Judith BachmannUp one level
Location: Heidelberg, Germany
Institution: Heidelberg University
I am a PhD student with the Department of Religious Studies and Intercultural Theology in the Faculty of Theology, the University of Heidelberg.
I am currently working on my PhD project about Witchcraft Concepts among Christians and Muslims in Ibadan, Nigeria. Most times, witchcraft is linked to African Traditional Religion (ATR), even among the Yoruba in Ibadan. However, ATR official and exclusive adherence in Ibadan has been shrinking to the brink of extinction between the 1920s and the 1950s. During the same time, more people than ever before identified themselves as either Christian or Muslim. It was that time frame that aje (Yoruba for witchcraft) became an issue. When an unprecedented number of Ibadan people converted to Christianity in the Aladura (Yoruba for Indigenous Churches) Revival in the early 1930s, aje was referred to as evil and many were delivered from it. In the early 1950s, the Alatinga, a group of witch-hunters from Dahomey, came to Southwestern Nigerian towns like Ibadan to seek out aje. They were supported by many Yoruba Christians and Muslims who thought of the cult's deity as a God-sent angel. These highlights of Southwestern Nigerian religious history show that aje has long become a subject-matter in Yoruba Christianity and Islam.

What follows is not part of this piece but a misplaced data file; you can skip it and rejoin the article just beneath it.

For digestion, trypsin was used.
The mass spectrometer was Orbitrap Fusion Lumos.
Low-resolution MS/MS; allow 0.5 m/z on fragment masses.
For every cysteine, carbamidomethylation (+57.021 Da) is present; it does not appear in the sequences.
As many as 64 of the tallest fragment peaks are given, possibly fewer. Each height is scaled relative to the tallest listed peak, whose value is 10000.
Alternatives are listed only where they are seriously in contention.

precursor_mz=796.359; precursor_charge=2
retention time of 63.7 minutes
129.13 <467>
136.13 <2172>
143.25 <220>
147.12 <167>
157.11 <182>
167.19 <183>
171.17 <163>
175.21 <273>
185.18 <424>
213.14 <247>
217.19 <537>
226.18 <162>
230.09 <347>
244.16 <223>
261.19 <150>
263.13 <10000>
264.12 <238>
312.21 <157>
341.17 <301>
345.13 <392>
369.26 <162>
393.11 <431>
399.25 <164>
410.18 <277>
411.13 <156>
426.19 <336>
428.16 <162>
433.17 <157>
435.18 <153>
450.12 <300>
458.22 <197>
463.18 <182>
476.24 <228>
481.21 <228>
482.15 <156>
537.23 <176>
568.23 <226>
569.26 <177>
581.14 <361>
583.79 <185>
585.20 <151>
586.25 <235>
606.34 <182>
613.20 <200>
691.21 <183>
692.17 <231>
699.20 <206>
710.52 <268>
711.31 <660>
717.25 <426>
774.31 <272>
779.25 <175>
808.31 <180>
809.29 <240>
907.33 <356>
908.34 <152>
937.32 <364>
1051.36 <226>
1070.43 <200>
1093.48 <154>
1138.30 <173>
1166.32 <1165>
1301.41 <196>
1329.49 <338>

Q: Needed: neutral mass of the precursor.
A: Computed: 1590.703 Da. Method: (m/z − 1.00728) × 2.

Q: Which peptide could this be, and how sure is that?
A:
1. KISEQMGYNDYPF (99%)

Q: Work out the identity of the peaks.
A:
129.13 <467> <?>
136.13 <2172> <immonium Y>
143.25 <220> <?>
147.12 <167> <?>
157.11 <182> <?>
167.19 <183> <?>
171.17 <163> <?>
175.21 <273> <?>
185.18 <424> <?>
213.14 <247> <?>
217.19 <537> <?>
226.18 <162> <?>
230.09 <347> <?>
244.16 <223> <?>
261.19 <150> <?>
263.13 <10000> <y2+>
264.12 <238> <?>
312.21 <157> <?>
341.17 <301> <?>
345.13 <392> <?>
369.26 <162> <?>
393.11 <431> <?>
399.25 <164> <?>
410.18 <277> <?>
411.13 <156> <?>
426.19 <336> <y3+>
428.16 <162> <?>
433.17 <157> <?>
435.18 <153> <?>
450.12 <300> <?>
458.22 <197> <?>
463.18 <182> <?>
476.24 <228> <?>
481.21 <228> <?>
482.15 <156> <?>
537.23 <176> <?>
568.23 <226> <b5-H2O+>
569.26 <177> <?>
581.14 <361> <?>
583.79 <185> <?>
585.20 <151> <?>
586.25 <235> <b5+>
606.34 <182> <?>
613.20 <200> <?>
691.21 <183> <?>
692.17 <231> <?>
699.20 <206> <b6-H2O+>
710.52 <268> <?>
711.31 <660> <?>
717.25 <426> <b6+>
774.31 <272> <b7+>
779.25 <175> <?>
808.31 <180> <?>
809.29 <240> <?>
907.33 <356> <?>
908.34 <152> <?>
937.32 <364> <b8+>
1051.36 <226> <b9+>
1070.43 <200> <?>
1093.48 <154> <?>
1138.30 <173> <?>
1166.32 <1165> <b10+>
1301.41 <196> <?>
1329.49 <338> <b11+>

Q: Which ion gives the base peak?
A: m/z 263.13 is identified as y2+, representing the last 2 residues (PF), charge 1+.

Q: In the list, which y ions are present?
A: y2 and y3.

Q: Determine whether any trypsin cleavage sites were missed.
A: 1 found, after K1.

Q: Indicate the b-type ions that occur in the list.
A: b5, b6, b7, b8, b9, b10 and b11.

Last papers: "Witchcraft Concepts in West-African Pentecostal Literature" (GloPent, London 5-6 September 2014); "Religious Change, Conversion Narratives and the Shape-Shifting of Witchcraft" (ASSOSER, Ibadan 15-17 May 2016). Prospective papers: "Shape-Shifting of Witchcraft, Islam and Pentecostalism" (GloPent, Uppsala 10-11 June 2016).
Topics of interest: Pentecostalism in Nigeria, Islam in Southwestern Nigeria, Interreligious Relations in Southwestern Nigeria, Religion and Politics in Nigeria, ATR and Governance in Nigeria.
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|Witchcraft Concepts in West-African Pentecostal Literature||2014-10-09|